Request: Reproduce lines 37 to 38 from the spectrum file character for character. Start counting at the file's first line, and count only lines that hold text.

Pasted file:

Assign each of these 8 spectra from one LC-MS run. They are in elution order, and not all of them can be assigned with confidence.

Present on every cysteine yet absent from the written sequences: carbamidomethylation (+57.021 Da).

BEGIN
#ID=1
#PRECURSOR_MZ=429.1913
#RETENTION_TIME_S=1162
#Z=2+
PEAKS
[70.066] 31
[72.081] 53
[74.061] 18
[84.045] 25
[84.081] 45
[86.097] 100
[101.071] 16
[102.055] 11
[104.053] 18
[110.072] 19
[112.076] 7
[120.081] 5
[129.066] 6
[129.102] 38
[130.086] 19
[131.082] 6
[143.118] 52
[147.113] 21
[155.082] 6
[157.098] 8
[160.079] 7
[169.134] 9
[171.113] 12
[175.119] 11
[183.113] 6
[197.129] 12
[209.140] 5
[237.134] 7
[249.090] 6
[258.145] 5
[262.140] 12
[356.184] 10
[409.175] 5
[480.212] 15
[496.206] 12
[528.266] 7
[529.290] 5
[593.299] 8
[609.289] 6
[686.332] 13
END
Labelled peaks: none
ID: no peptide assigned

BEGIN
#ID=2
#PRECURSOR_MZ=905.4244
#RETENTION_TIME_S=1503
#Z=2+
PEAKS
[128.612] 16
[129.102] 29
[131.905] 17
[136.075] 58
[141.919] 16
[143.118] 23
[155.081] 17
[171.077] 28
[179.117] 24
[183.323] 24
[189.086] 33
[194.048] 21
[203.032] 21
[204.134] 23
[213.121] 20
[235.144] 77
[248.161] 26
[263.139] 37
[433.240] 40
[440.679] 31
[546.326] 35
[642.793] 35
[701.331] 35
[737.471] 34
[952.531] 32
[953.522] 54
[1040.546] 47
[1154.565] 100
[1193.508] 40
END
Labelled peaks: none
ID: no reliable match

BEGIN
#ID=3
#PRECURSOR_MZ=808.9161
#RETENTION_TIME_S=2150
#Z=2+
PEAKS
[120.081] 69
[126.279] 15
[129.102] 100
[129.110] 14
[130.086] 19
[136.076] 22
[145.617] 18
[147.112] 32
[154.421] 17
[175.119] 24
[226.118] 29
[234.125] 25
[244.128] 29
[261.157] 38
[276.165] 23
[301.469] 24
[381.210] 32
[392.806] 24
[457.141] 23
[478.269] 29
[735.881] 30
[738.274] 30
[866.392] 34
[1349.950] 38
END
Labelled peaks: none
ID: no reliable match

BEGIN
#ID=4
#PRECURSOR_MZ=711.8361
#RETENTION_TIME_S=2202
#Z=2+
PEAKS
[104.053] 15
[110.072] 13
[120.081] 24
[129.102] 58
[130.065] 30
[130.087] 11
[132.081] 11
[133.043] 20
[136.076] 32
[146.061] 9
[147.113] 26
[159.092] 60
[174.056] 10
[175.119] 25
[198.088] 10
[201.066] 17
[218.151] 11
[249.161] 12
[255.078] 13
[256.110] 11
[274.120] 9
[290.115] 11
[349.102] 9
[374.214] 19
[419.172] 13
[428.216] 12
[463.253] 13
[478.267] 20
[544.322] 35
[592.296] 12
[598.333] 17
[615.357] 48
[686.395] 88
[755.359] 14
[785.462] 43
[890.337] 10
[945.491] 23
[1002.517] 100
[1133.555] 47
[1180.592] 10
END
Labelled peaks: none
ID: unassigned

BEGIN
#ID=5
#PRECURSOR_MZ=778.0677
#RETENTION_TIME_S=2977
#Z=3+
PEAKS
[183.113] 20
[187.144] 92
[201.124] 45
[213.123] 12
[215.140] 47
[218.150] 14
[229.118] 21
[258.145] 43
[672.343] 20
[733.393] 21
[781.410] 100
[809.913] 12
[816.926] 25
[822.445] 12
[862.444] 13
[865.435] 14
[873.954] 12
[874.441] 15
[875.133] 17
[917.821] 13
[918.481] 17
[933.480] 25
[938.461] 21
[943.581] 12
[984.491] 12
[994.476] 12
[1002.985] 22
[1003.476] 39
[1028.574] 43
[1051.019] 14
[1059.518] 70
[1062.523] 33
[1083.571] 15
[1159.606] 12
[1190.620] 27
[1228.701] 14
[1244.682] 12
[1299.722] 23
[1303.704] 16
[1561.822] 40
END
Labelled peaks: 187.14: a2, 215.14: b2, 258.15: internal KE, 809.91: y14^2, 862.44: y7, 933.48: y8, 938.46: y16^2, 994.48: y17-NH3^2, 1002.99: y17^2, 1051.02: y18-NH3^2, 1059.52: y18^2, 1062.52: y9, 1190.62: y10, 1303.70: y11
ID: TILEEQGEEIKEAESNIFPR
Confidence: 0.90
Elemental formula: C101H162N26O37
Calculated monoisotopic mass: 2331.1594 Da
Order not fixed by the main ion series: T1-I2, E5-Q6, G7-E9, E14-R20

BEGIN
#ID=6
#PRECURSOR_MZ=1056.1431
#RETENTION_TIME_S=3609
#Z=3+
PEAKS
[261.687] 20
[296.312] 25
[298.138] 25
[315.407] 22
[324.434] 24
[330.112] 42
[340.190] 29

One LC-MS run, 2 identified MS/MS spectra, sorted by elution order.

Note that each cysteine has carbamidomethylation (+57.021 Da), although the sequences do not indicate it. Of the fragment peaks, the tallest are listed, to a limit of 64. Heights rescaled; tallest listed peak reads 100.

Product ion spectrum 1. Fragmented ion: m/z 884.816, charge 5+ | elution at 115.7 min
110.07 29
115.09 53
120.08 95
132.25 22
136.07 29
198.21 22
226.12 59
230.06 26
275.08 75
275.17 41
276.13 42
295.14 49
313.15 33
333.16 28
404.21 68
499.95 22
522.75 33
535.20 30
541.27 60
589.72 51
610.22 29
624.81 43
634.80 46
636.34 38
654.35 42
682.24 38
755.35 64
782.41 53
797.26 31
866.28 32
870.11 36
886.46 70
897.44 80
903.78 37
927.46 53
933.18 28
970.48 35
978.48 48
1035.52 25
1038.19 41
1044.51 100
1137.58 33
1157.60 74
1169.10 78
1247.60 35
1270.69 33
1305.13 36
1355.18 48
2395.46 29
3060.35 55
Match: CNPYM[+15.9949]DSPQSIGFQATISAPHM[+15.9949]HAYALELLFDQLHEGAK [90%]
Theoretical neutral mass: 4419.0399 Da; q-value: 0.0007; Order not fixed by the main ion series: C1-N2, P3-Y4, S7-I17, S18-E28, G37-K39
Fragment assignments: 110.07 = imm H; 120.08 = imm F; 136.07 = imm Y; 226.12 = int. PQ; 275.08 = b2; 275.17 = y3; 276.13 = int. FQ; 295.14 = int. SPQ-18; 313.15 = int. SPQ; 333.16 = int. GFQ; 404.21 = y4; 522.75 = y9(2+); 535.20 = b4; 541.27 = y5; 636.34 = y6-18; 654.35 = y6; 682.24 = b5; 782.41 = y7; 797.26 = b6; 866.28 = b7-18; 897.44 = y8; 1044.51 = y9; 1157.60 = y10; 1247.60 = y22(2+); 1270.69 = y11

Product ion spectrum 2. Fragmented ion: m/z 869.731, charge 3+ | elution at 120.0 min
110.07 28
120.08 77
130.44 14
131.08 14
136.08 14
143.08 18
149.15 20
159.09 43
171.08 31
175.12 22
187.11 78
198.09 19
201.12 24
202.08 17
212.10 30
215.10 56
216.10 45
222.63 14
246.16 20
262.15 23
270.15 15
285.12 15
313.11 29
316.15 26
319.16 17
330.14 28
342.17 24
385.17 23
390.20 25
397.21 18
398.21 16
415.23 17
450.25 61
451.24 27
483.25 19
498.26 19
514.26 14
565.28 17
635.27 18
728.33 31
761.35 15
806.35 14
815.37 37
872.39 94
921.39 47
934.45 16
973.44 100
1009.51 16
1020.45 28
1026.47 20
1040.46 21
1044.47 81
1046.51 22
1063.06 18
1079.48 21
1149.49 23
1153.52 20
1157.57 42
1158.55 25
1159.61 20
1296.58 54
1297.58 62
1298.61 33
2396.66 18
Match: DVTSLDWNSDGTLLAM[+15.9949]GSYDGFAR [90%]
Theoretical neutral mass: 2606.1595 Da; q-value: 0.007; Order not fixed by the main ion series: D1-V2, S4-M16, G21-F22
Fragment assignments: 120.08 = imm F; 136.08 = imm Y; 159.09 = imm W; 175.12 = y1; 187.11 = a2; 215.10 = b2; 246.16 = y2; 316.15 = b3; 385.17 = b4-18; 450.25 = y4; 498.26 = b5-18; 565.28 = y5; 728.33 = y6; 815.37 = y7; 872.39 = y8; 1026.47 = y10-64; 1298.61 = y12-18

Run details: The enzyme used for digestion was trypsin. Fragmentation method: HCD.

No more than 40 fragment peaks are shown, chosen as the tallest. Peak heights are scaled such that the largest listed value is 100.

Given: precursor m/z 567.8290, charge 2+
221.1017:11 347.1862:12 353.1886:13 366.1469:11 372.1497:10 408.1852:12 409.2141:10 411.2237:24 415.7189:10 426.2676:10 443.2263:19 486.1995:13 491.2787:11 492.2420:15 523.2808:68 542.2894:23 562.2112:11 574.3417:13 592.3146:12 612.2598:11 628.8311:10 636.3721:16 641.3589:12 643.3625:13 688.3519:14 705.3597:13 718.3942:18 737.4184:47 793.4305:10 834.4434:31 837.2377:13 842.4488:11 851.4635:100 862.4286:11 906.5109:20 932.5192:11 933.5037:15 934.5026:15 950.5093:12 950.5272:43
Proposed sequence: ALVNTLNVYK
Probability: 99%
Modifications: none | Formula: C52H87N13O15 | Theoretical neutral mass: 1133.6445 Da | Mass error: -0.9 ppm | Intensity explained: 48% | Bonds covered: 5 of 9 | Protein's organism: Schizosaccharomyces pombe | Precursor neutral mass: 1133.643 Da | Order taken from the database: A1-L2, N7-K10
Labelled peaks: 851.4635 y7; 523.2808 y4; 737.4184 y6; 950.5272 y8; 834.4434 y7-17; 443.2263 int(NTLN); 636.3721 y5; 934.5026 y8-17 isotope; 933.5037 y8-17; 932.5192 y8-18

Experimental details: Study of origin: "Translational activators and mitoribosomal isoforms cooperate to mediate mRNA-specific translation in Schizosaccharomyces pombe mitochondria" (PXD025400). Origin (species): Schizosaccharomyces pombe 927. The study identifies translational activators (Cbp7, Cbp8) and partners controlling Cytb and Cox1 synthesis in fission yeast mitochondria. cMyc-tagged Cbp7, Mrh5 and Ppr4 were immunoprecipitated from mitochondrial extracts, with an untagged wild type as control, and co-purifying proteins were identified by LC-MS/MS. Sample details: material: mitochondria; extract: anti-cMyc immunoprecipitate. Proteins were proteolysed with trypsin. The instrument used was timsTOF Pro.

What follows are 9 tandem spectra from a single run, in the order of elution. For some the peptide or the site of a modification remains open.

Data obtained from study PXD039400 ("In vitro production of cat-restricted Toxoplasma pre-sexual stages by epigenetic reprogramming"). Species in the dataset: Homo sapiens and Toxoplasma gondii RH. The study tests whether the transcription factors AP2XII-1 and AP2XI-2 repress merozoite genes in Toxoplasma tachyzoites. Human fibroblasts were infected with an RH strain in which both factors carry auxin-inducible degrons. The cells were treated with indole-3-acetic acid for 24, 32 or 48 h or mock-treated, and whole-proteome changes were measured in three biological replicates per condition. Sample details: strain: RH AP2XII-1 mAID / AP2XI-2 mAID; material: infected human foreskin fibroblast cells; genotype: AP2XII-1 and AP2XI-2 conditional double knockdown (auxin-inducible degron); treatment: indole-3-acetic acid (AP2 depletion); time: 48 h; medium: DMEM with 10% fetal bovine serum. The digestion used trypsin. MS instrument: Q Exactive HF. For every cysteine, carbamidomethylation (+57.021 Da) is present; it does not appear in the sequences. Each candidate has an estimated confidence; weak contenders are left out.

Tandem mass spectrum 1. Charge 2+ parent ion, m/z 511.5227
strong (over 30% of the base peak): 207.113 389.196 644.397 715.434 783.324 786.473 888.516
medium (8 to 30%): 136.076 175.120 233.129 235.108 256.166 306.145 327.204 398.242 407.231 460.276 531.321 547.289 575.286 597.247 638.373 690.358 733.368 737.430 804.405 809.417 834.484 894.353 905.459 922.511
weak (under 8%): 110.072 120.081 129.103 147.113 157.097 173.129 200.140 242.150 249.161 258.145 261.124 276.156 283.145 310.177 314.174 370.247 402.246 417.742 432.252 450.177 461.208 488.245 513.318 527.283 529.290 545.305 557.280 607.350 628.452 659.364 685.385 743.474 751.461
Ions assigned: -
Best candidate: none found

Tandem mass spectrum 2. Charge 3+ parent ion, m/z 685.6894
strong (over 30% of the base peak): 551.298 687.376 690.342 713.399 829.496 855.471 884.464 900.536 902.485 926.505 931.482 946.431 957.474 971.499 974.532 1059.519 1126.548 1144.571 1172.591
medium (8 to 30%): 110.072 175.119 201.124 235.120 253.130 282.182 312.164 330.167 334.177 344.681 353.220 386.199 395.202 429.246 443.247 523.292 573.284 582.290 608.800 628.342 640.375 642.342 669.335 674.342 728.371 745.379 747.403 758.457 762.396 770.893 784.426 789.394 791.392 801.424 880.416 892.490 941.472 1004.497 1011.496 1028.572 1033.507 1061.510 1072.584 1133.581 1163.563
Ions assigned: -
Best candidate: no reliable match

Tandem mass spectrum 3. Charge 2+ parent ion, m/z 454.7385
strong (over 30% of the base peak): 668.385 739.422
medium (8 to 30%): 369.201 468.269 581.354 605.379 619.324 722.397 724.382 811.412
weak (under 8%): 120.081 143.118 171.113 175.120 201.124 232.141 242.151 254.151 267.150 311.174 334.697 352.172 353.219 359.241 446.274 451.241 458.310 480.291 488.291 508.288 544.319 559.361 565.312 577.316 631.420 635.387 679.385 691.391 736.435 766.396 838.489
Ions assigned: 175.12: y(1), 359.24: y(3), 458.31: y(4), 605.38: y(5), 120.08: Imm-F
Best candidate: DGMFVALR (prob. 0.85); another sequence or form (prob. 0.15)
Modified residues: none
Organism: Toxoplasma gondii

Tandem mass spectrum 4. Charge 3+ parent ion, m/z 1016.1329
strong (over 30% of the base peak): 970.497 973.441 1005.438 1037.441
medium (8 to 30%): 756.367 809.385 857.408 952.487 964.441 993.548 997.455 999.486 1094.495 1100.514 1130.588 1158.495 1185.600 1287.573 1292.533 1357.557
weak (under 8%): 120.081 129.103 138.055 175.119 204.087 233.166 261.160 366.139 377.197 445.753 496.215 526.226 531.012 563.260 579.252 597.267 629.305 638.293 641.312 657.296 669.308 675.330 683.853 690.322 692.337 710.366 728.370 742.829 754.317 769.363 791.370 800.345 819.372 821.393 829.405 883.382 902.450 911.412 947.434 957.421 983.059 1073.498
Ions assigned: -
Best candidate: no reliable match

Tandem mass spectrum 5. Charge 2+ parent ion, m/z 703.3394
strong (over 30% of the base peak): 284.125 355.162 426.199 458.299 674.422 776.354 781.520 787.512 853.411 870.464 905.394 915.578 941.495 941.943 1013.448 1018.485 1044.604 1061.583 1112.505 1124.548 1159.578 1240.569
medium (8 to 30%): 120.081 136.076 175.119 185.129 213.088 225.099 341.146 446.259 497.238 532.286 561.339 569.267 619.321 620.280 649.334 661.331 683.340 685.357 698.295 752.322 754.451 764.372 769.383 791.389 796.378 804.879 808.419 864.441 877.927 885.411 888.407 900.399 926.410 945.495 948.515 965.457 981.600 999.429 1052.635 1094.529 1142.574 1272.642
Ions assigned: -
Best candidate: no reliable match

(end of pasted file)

[249.090] 6
[258.145] 5